For many years, research has consistently demonstrated that models are less reliable indicators of success in therapy, when compared to the quality of the relationship created by therapist and client.
In short, models are not a ‘be all and end all’, but rather a means to learn how to be skillful in the art of safe experimentation. For some detailed information on how to continue with safe experiments, take a look at:
I have said that success with your safe experimenting may mean feeling rotten. That is unavoidable. Please make a point of noticing how you feel – whether good or bad. This is the key safe experiment of just noticing‘. Record your reaction, your feeling, as a ‘fact’ – nothing more. Stay with it, do not avoid it and, as helps, measure it with the Subjective Unit of Discomfort Scale (SUD).
Later, you may find an experiment that helps to explain what that reaction might mean to you – what your body is ‘saying’ to you.
The art of ‘just noticing’
The art of ‘just noticing‘ is seeing, hearing and becoming aware of something, however small, especially the small and fleeting experiences. Just noticing can turn your awareness to your advantage. Furthermore, planning small steps may, only may, reduce the intensity of good or bad feelings and help us to avoid a ‘hard’ landing.
Safe experiments that promote small changes make it possible to step back and redirect our energies when we have moved in the wrong direction a little bit. Beware of learning to tight-rope your way over the Grand Canyon, only to find yourself at the wrong destination. Take pleasure in deciding what you are going to do differently, tomorrow, fully accepting that you will have to live with the consequences.
Practise through repetition of small victories will be necessary. Decisive and visible change rarely arrives first time around. The brain needs to learn and absorb what it means to be different. Our brains operate at quite a speed, but learning is a complex process. Consider how long it took you to ride a bike?! Only practice can build confidence.
This notion of experimenting, here, is saying that effective therapy does not need to provide an immediate or ‘complete’ solution. Problem resolution can emerge from some change and the ability to experiment.
Russell L. Ackoff put it like this: “the way to make a big change is to start with a very small change or ‘input’ and just see what happens”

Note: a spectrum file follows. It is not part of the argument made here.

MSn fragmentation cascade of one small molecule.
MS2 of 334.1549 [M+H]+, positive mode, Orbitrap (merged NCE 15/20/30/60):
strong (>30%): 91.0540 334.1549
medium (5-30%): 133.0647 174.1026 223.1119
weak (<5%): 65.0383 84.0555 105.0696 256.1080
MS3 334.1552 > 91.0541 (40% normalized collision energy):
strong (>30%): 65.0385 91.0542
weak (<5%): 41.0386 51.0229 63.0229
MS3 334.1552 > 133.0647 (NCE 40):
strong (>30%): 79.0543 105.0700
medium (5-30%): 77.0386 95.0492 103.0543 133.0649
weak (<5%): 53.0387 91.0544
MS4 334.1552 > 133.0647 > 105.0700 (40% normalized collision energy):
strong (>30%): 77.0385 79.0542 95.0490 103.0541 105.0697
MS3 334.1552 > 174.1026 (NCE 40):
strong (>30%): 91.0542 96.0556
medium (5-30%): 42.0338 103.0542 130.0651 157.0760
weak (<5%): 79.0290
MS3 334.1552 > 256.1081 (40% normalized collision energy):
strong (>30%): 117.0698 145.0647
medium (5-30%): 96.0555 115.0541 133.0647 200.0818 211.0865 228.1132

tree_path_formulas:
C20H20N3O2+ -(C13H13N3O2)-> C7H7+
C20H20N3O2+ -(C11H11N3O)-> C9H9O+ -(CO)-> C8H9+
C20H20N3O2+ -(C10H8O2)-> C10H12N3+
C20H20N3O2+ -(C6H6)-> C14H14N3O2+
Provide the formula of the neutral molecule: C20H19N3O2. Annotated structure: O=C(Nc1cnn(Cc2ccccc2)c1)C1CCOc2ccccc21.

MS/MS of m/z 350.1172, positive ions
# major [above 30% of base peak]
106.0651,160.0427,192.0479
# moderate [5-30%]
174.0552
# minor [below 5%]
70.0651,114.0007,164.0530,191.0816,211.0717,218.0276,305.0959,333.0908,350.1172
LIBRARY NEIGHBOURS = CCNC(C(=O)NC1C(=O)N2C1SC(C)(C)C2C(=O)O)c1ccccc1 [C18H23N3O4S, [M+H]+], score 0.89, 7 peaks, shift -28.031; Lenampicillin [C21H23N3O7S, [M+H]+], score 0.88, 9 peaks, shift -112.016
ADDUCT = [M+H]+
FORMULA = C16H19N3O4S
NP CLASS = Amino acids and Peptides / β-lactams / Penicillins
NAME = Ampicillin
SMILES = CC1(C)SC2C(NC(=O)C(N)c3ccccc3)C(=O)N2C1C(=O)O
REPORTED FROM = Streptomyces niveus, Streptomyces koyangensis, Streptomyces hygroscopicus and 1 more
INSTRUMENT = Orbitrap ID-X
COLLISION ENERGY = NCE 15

Now, is there anyone thinking: Oh, that’s interesting but what about these experiments? When will they really get going?
That’s an important question. Didn’t you notice that you have already started! You are reading this website and I am fairly confident you are thinking about it. The thing is – there is no need for me, or my words – to give you permission to get started.
More importantly, some of us get started …….. and don’t notice.
NOW THAT IS A PROBLEM – something’s happening, but you did not realise it.
Like it or not, Brits voted for Brexit and the Americans tried a large experiment by electing Trump as their President. I do not recommend you to do the same thing with your own life. Those election outcomes were not small steps! Whether they were safe has yet to be assessed.
Notice how, from 2020 onwards, we faced the global public health crisis. This has forced governments to experiment with unprecedented strategies. Government actions have a large knock-on all of us. It is difficult for governments to devise small and safe experiments. We can do better when the focus is on me. We can be less cautious and live with the consequences.
The main qualities of a small, safe experiment
Experiments are open trials; they have a quality of quiet and provisional probing. Think of them as generating a quality of affectionate curiosity in you. It comes out of caring about ourselves and others.
It is not a cold, superficial analysis; it’s affectionate, it’s warm, it’s intimate, and even playful. It is an investigation into the nature of your life. This quality of investigation is, of course, strong in most children. They are good at not assuming things and they are often more able to let go of a treasured perspective (often through energetic crying in the first instance!).
Each one of us has the ability to observe and that includes observing your emotional experience when experimenting. It is not an easy task to stay with a discomfort until you see it change, but it is possible to learn from it. An important part of any investigation is observing those experiences we find difficult to focus on.
With experiments we are not trying to make anything happen. We are simply open to something happening and remaining vigilant – to notice the result. This includes paying attention to important relationships and the attitudes and preconceptions we hold towards others. In a later experiment, you may notice how our attitudes, and attitudes of those close to us, can prevent us engaging in relationships in an open and direct way.
There is no better way to stifle investigation than to become caught up in our fears and anxieties. This can deter us from practising new skills, diluting our courage to take other actions. The aim is to remain open to the experience – being a little different with ourselves or that other person – just for this moment.